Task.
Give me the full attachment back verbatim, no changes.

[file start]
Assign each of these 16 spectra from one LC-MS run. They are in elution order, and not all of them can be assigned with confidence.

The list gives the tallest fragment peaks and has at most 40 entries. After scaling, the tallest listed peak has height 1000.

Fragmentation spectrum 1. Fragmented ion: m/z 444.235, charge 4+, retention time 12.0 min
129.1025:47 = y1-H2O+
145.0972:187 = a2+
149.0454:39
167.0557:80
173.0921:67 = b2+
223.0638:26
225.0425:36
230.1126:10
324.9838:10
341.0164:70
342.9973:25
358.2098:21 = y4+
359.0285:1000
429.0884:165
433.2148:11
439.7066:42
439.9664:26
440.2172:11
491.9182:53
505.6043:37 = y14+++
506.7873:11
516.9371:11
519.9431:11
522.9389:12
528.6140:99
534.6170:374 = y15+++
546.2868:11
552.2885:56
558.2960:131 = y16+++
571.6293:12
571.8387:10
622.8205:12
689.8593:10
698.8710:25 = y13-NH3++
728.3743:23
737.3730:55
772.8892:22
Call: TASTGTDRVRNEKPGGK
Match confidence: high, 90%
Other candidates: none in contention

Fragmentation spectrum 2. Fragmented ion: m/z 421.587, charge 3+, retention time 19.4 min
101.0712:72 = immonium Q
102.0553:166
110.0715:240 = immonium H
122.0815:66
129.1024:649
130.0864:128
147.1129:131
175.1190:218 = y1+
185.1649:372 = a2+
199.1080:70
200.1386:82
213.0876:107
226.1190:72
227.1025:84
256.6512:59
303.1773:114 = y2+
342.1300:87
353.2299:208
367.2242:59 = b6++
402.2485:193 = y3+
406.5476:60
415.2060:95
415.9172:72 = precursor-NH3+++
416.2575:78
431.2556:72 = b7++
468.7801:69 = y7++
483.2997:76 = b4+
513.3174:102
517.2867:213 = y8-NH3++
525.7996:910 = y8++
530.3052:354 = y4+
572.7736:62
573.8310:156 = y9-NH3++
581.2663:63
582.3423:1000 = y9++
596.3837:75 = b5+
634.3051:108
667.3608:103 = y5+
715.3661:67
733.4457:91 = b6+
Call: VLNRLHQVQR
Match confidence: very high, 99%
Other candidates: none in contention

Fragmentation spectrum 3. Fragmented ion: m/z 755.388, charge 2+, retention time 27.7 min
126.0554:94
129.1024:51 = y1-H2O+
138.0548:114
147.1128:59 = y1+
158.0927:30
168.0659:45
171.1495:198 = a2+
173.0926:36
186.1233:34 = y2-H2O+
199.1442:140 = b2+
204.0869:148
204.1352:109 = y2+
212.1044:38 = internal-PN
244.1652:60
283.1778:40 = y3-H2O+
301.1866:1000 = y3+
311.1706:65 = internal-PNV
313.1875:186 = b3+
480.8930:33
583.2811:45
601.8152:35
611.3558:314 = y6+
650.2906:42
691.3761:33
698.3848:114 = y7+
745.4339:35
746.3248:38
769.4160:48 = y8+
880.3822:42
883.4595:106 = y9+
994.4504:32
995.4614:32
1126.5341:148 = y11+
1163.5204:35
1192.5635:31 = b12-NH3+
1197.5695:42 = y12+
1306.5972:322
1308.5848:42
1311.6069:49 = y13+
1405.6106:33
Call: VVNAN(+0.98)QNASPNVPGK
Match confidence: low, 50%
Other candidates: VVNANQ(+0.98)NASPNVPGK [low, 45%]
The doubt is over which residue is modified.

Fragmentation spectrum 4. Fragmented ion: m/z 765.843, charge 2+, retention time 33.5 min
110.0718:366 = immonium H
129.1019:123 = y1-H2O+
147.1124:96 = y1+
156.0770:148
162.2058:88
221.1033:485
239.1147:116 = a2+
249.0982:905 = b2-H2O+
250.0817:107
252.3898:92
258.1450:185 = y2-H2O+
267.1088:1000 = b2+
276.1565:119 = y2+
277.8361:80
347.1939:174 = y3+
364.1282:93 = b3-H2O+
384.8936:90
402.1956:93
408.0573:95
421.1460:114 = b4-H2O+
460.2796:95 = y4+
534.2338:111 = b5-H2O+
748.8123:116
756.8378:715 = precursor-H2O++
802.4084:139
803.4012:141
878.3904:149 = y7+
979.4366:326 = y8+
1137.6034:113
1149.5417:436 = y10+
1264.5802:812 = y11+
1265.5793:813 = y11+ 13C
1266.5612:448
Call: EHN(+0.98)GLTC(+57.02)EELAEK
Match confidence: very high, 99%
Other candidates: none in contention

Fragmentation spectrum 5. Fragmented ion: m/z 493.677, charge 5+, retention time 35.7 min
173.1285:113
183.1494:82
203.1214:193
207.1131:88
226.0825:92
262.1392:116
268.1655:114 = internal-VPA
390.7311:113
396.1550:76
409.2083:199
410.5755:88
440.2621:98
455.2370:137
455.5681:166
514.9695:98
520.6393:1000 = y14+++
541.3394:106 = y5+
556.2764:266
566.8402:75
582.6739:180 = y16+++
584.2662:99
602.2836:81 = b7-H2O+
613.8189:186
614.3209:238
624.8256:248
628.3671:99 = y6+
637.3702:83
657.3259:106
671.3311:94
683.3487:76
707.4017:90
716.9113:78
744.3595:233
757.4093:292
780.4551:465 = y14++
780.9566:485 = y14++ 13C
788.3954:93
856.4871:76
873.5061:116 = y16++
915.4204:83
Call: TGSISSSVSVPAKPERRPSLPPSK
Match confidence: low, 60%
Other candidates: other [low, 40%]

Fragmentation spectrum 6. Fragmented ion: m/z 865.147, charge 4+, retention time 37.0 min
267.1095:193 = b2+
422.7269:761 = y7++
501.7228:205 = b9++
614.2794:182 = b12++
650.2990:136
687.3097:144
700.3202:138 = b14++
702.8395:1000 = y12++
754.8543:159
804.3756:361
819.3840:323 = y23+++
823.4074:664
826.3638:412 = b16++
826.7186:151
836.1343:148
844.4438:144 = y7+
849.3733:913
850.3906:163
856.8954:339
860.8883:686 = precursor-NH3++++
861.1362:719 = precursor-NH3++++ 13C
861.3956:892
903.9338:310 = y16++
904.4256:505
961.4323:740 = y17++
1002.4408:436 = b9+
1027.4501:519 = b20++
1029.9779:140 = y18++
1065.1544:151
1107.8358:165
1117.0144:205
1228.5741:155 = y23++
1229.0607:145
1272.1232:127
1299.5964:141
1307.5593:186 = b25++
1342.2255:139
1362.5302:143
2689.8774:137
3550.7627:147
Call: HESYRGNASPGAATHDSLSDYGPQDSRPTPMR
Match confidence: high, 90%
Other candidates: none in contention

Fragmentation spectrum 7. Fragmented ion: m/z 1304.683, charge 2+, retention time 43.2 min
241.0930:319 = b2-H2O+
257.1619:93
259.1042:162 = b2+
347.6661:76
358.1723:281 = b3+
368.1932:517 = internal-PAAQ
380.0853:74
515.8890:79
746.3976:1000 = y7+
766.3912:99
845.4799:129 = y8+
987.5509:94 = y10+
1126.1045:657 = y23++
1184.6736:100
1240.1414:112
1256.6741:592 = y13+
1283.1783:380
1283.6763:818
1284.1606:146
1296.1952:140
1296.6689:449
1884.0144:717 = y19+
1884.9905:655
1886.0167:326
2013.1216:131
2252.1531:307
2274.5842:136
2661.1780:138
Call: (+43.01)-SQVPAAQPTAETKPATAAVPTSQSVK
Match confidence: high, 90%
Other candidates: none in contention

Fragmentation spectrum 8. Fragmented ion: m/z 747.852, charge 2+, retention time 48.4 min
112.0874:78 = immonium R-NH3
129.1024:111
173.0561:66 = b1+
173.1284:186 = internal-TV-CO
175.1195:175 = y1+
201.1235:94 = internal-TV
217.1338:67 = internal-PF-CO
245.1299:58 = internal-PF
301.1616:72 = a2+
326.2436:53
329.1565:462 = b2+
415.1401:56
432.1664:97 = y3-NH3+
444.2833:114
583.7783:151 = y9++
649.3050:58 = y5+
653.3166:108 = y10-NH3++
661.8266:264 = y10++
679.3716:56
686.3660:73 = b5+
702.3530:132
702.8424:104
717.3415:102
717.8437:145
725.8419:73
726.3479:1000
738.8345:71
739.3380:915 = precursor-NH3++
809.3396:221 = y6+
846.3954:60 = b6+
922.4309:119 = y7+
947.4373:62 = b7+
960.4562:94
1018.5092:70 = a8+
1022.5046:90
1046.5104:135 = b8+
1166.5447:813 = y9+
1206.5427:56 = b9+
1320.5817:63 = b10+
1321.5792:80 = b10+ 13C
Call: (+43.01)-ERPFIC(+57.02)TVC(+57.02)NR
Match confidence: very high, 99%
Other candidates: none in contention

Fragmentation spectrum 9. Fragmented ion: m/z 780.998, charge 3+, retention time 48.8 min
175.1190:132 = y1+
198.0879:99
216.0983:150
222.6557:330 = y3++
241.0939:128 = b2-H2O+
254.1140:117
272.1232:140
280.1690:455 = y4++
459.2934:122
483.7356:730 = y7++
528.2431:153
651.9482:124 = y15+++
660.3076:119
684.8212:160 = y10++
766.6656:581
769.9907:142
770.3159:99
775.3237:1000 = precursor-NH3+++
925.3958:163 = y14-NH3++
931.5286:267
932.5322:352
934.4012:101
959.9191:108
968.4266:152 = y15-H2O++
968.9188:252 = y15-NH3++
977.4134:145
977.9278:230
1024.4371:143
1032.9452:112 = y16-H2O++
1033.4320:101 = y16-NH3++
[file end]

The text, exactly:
Assign each of these 16 spectra from one LC-MS run. They are in elution order, and not all of them can be assigned with confidence.

The list gives the tallest fragment peaks and has at most 40 entries. After scaling, the tallest listed peak has height 1000.

Fragmentation spectrum 1. Fragmented ion: m/z 444.235, charge 4+, retention time 12.0 min
129.1025:47 = y1-H2O+
145.0972:187 = a2+
149.0454:39
167.0557:80
173.0921:67 = b2+
223.0638:26
225.0425:36
230.1126:10
324.9838:10
341.0164:70
342.9973:25
358.2098:21 = y4+
359.0285:1000
429.0884:165
433.2148:11
439.7066:42
439.9664:26
440.2172:11
491.9182:53
505.6043:37 = y14+++
506.7873:11
516.9371:11
519.9431:11
522.9389:12
528.6140:99
534.6170:374 = y15+++
546.2868:11
552.2885:56
558.2960:131 = y16+++
571.6293:12
571.8387:10
622.8205:12
689.8593:10
698.8710:25 = y13-NH3++
728.3743:23
737.3730:55
772.8892:22
Call: TASTGTDRVRNEKPGGK
Match confidence: high, 90%
Other candidates: none in contention

Fragmentation spectrum 2. Fragmented ion: m/z 421.587, charge 3+, retention time 19.4 min
101.0712:72 = immonium Q
102.0553:166
110.0715:240 = immonium H
122.0815:66
129.1024:649
130.0864:128
147.1129:131
175.1190:218 = y1+
185.1649:372 = a2+
199.1080:70
200.1386:82
213.0876:107
226.1190:72
227.1025:84
256.6512:59
303.1773:114 = y2+
342.1300:87
353.2299:208
367.2242:59 = b6++
402.2485:193 = y3+
406.5476:60
415.2060:95
415.9172:72 = precursor-NH3+++
416.2575:78
431.2556:72 = b7++
468.7801:69 = y7++
483.2997:76 = b4+
513.3174:102
517.2867:213 = y8-NH3++
525.7996:910 = y8++
530.3052:354 = y4+
572.7736:62
573.8310:156 = y9-NH3++
581.2663:63
582.3423:1000 = y9++
596.3837:75 = b5+
634.3051:108
667.3608:103 = y5+
715.3661:67
733.4457:91 = b6+
Call: VLNRLHQVQR
Match confidence: very high, 99%
Other candidates: none in contention

Fragmentation spectrum 3. Fragmented ion: m/z 755.388, charge 2+, retention time 27.7 min
126.0554:94
129.1024:51 = y1-H2O+
138.0548:114
147.1128:59 = y1+
158.0927:30
168.0659:45
171.1495:198 = a2+
173.0926:36
186.1233:34 = y2-H2O+
199.1442:140 = b2+
204.0869:148
204.1352:109 = y2+
212.1044:38 = internal-PN
244.1652:60
283.1778:40 = y3-H2O+
301.1866:1000 = y3+
311.1706:65 = internal-PNV
313.1875:186 = b3+
480.8930:33
583.2811:45
601.8152:35
611.3558:314 = y6+
650.2906:42
691.3761:33
698.3848:114 = y7+
745.4339:35
746.3248:38
769.4160:48 = y8+
880.3822:42
883.4595:106 = y9+
994.4504:32
995.4614:32
1126.5341:148 = y11+
1163.5204:35
1192.5635:31 = b12-NH3+
1197.5695:42 = y12+
1306.5972:322
1308.5848:42
1311.6069:49 = y13+
1405.6106:33
Call: VVNAN(+0.98)QNASPNVPGK
Match confidence: low, 50%
Other candidates: VVNANQ(+0.98)NASPNVPGK [low, 45%]
The doubt is over which residue is modified.

Fragmentation spectrum 4. Fragmented ion: m/z 765.843, charge 2+, retention time 33.5 min
110.0718:366 = immonium H
129.1019:123 = y1-H2O+
147.1124:96 = y1+
156.0770:148
162.2058:88
221.1033:485
239.1147:116 = a2+
249.0982:905 = b2-H2O+
250.0817:107
252.3898:92
258.1450:185 = y2-H2O+
267.1088:1000 = b2+
276.1565:119 = y2+
277.8361:80
347.1939:174 = y3+
364.1282:93 = b3-H2O+
384.8936:90
402.1956:93
408.0573:95
421.1460:114 = b4-H2O+
460.2796:95 = y4+
534.2338:111 = b5-H2O+
748.8123:116
756.8378:715 = precursor-H2O++
802.4084:139
803.4012:141
878.3904:149 = y7+
979.4366:326 = y8+
1137.6034:113
1149.5417:436 = y10+
1264.5802:812 = y11+
1265.5793:813 = y11+ 13C
1266.5612:448
Call: EHN(+0.98)GLTC(+57.02)EELAEK
Match confidence: very high, 99%
Other candidates: none in contention

Fragmentation spectrum 5. Fragmented ion: m/z 493.677, charge 5+, retention time 35.7 min
173.1285:113
183.1494:82
203.1214:193
207.1131:88
226.0825:92
262.1392:116
268.1655:114 = internal-VPA
390.7311:113
396.1550:76
409.2083:199
410.5755:88
440.2621:98
455.2370:137
455.5681:166
514.9695:98
520.6393:1000 = y14+++
541.3394:106 = y5+
556.2764:266
566.8402:75
582.6739:180 = y16+++
584.2662:99
602.2836:81 = b7-H2O+
613.8189:186
614.3209:238
624.8256:248
628.3671:99 = y6+
637.3702:83
657.3259:106
671.3311:94
683.3487:76
707.4017:90
716.9113:78
744.3595:233
757.4093:292
780.4551:465 = y14++
780.9566:485 = y14++ 13C
788.3954:93
856.4871:76
873.5061:116 = y16++
915.4204:83
Call: TGSISSSVSVPAKPERRPSLPPSK
Match confidence: low, 60%
Other candidates: other [low, 40%]

Fragmentation spectrum 6. Fragmented ion: m/z 865.147, charge 4+, retention time 37.0 min
267.1095:193 = b2+
422.7269:761 = y7++
501.7228:205 = b9++
614.2794:182 = b12++
650.2990:136
687.3097:144
700.3202:138 = b14++
702.8395:1000 = y12++
754.8543:159
804.3756:361
819.3840:323 = y23+++
823.4074:664
826.3638:412 = b16++
826.7186:151
836.1343:148
844.4438:144 = y7+
849.3733:913
850.3906:163
856.8954:339
860.8883:686 = precursor-NH3++++
861.1362:719 = precursor-NH3++++ 13C
861.3956:892
903.9338:310 = y16++
904.4256:505
961.4323:740 = y17++
1002.4408:436 = b9+
1027.4501:519 = b20++
1029.9779:140 = y18++
1065.1544:151
1107.8358:165
1117.0144:205
1228.5741:155 = y23++
1229.0607:145
1272.1232:127
1299.5964:141
1307.5593:186 = b25++
1342.2255:139
1362.5302:143
2689.8774:137
3550.7627:147
Call: HESYRGNASPGAATHDSLSDYGPQDSRPTPMR
Match confidence: high, 90%
Other candidates: none in contention

Fragmentation spectrum 7. Fragmented ion: m/z 1304.683, charge 2+, retention time 43.2 min
241.0930:319 = b2-H2O+
257.1619:93
259.1042:162 = b2+
347.6661:76
358.1723:281 = b3+
368.1932:517 = internal-PAAQ
380.0853:74
515.8890:79
746.3976:1000 = y7+
766.3912:99
845.4799:129 = y8+
987.5509:94 = y10+
1126.1045:657 = y23++
1184.6736:100
1240.1414:112
1256.6741:592 = y13+
1283.1783:380
1283.6763:818
1284.1606:146
1296.1952:140
1296.6689:449
1884.0144:717 = y19+
1884.9905:655
1886.0167:326
2013.1216:131
2252.1531:307
2274.5842:136
2661.1780:138
Call: (+43.01)-SQVPAAQPTAETKPATAAVPTSQSVK
Match confidence: high, 90%
Other candidates: none in contention

Fragmentation spectrum 8. Fragmented ion: m/z 747.852, charge 2+, retention time 48.4 min
112.0874:78 = immonium R-NH3
129.1024:111
173.0561:66 = b1+
173.1284:186 = internal-TV-CO
175.1195:175 = y1+
201.1235:94 = internal-TV
217.1338:67 = internal-PF-CO
245.1299:58 = internal-PF
301.1616:72 = a2+
326.2436:53
329.1565:462 = b2+
415.1401:56
432.1664:97 = y3-NH3+
444.2833:114
583.7783:151 = y9++
649.3050:58 = y5+
653.3166:108 = y10-NH3++
661.8266:264 = y10++
679.3716:56
686.3660:73 = b5+
702.3530:132
702.8424:104
717.3415:102
717.8437:145
725.8419:73
726.3479:1000
738.8345:71
739.3380:915 = precursor-NH3++
809.3396:221 = y6+
846.3954:60 = b6+
922.4309:119 = y7+
947.4373:62 = b7+
960.4562:94
1018.5092:70 = a8+
1022.5046:90
1046.5104:135 = b8+
1166.5447:813 = y9+
1206.5427:56 = b9+
1320.5817:63 = b10+
1321.5792:80 = b10+ 13C
Call: (+43.01)-ERPFIC(+57.02)TVC(+57.02)NR
Match confidence: very high, 99%
Other candidates: none in contention

Fragmentation spectrum 9. Fragmented ion: m/z 780.998, charge 3+, retention time 48.8 min
175.1190:132 = y1+
198.0879:99
216.0983:150
222.6557:330 = y3++
241.0939:128 = b2-H2O+
254.1140:117
272.1232:140
280.1690:455 = y4++
459.2934:122
483.7356:730 = y7++
528.2431:153
651.9482:124 = y15+++
660.3076:119
684.8212:160 = y10++
766.6656:581
769.9907:142
770.3159:99
775.3237:1000 = precursor-NH3+++
925.3958:163 = y14-NH3++
931.5286:267
932.5322:352
934.4012:101
959.9191:108
968.4266:152 = y15-H2O++
968.9188:252 = y15-NH3++
977.4134:145
977.9278:230
1024.4371:143
1032.9452:112 = y16-H2O++
1033.4320:101 = y16-NH3++